I recently signed a lease for an apartment close to work and the beach. These days, it’s hard to score a decent place in LA that’s not crumbling or overpriced. I’m glad I finally found a good spot!
Consequently, I’m deep into furniture shopping. Or window shopping, might be a better way to put it. I’m looking through gems on Craigslist, “good” to “like new” condition of high-quality furniture like CB2 and West Elm. I’m also looking at the furniture section of Macy’s and Home Goods. Even Gilt.com, to add more options to the mix.
In between working during daytime, furniture shopping during afternoon breaks and dreaming about stylish, comfortable furniture at night, I also keep myself busy with readings from books and magazines. (I can’t wait to build my library again with all the books I want to read and own, but that’s for another post).
While reading HBR, I came across this article that talks about how consumers tend to buy more when there’s a mystery or uncertainty involved in their selection set. This phenomenon is called the “sushi conveyor belt consumer behavior,” because like a hungry fiend infront of rotating sushi (or dimsum), consumers tend to pick what’s infront of them right away, and again when they see something they like. Compared to looking at an entire menu and selecting one dish, consumers who don’t know what’s on offer tend to buy more or make multiple purchases.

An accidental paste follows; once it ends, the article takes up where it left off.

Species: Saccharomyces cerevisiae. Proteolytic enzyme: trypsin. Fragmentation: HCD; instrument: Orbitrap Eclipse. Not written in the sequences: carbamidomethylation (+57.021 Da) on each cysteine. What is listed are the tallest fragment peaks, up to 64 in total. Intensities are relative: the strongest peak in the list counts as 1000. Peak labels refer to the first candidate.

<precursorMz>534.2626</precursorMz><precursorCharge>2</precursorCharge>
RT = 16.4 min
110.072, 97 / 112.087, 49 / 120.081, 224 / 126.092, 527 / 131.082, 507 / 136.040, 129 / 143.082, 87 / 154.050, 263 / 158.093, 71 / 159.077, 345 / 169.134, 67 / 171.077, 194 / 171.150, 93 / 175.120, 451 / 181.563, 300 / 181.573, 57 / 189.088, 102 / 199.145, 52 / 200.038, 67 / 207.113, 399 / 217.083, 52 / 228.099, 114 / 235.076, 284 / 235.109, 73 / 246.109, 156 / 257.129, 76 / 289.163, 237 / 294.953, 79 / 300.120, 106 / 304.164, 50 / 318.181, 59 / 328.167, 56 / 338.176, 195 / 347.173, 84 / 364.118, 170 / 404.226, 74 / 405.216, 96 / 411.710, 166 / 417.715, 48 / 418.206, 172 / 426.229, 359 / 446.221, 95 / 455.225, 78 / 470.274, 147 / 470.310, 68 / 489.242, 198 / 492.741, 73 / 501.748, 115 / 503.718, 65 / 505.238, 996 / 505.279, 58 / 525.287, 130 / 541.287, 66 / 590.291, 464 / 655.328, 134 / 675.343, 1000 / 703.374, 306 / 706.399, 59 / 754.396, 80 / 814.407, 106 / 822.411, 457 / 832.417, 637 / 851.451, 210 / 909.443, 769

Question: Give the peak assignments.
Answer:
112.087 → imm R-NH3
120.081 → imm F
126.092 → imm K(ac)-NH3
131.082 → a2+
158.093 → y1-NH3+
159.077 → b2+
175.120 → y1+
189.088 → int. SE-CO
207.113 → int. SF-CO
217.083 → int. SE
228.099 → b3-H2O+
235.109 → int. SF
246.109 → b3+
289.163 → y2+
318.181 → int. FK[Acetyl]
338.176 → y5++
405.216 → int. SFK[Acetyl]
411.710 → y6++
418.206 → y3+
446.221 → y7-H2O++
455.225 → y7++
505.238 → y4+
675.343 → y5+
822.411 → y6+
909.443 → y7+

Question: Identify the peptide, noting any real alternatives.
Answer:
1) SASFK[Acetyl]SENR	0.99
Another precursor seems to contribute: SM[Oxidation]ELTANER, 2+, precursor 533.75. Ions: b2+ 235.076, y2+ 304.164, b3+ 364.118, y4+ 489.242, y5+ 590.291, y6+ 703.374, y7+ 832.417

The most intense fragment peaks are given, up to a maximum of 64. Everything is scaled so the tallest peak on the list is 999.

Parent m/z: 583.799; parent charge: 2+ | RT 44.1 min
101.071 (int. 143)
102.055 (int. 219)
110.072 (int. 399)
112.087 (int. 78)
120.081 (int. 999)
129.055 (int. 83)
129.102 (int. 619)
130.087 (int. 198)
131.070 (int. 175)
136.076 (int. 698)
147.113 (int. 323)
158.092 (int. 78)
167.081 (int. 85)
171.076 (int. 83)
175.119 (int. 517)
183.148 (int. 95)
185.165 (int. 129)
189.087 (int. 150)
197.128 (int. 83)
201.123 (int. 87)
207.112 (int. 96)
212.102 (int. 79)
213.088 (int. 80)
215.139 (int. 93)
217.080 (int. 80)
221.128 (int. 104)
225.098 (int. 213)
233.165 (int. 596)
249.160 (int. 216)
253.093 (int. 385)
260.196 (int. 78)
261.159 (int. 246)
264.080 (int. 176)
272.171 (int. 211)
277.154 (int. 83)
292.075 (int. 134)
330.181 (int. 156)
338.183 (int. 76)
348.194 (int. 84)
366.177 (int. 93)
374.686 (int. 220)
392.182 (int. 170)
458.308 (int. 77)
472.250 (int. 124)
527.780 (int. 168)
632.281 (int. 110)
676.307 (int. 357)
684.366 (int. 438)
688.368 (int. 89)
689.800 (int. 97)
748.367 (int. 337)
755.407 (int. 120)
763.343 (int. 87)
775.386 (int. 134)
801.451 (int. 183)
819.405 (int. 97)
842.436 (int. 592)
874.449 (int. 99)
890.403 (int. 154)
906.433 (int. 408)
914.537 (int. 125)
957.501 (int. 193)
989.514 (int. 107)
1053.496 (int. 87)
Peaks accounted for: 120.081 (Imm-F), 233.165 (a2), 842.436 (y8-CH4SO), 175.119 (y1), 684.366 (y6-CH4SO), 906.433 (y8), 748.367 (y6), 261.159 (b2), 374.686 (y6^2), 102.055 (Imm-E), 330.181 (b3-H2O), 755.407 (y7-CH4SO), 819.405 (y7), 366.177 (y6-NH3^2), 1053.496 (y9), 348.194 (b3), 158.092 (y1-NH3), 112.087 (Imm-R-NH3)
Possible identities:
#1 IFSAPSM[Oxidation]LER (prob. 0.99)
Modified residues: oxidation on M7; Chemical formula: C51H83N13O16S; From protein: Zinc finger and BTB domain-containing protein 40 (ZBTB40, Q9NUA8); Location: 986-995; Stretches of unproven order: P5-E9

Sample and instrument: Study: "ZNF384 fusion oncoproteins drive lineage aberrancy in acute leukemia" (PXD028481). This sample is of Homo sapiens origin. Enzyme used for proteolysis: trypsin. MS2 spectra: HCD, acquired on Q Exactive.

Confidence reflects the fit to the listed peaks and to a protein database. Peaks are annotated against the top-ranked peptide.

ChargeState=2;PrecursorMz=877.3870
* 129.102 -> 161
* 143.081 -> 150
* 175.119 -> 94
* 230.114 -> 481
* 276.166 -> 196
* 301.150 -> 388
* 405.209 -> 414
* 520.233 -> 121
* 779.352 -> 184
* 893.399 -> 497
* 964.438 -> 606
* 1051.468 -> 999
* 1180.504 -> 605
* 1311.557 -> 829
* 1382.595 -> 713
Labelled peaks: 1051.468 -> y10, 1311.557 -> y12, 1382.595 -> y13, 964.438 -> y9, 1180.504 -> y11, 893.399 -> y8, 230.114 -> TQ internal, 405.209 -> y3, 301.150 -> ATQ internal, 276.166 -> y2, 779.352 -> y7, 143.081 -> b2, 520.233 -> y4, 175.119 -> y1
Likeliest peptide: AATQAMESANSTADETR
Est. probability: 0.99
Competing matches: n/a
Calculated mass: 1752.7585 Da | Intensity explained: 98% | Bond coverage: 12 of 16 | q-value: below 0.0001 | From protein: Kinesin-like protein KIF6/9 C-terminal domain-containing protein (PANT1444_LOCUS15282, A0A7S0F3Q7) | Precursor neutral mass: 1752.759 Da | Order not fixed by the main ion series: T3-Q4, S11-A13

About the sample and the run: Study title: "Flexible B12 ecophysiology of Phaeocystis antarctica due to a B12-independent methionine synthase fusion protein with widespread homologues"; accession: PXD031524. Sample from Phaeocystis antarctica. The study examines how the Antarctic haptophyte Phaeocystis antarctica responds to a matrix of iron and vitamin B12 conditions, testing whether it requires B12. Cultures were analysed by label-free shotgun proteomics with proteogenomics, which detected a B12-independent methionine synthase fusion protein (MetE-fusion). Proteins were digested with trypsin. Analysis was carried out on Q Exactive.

That is interesting, but what’s more interesting to me is how they categorized shoppers. They introduced the idea of “myopic shoppers,” who are impulsive and tend to buy right away, and “strategic shoppers,” who like to research before making a purchase. The difference between them is the ability (or inability, in the case of the former) to delay gratification.
When people think about consumer behavior, most of the time they think consumers are always myopic. They buy things right away when there’s a promotion, or discount, or during a flash sale. And while it’s true that these “incentives” or “sweeteners” can encourage a purchase, there are consumers who enjoy the time spent researching a purchase, especially if it’s a big one.
I could be considered both a myopic and strategic shopper, depending on the situation. When I was younger, I was more myopic because when I see something I really like and I can afford, I like to own it. But as I matured, and had been influenced by the 2009 recession, I understand the value of not spending too much or all at once. I realize there’s a certain joy in pacing oneself when making a purchase– the more you add time to a decision, the more you can sleep on it to test how much you like something, as well as open a plethora of options that was not obvious before, or learn about the history, or art or subculture of a product, as you do more research.
Read more about the working paper of the HBR writers here: